Keeping good employees is tough. There is always someone looking to hire them away. If you have an environment that does not value employees, give them opportunity for advancement, encourage contribution of ideas, then you will likely lose your best employees.
If you have a big enough organization where the possibility of advancement and pay increases are there for your employees to achieve, then your chances of keeping good employees are better.
One of the critical mistakes most companies make is in the process of bringing new employees on board. Most companies wait until the need for new employees reaches a critical state. While that is economically more feasible, often times new employees are not taught about the culture of your business. The company they came from may have different methods of accomplishing goals. It can quickly become frustrating for the employer, and the new employee when things aren’t done they way you expect them to be done.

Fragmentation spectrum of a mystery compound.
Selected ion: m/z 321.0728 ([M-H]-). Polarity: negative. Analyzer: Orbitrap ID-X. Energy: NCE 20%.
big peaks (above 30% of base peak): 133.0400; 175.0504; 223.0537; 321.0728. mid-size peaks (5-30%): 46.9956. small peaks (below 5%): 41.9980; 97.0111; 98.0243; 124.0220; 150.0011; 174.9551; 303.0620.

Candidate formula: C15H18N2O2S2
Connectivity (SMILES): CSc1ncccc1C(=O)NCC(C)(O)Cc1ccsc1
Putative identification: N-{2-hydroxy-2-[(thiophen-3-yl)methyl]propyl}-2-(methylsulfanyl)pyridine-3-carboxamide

You may be crazy busy, but things are going to become critical faster if you don’t take the time to stop, show them how you want things to be done, listen to their ideas, and integrate the two. Mutual respect and a sense of accomplishment is every bit as important to most people as the wage they make. In an environment where the services of your company are in demand, employees need more than wages as incentive to stay with a company.
Make sure when you hire someone that they feel like someone who will fit well with your other employees. And sometimes, might it not be better to look for someone who has great skills, but not necessarily in your industry. Perhaps training a new employees from scratch can turn out to be a better choice.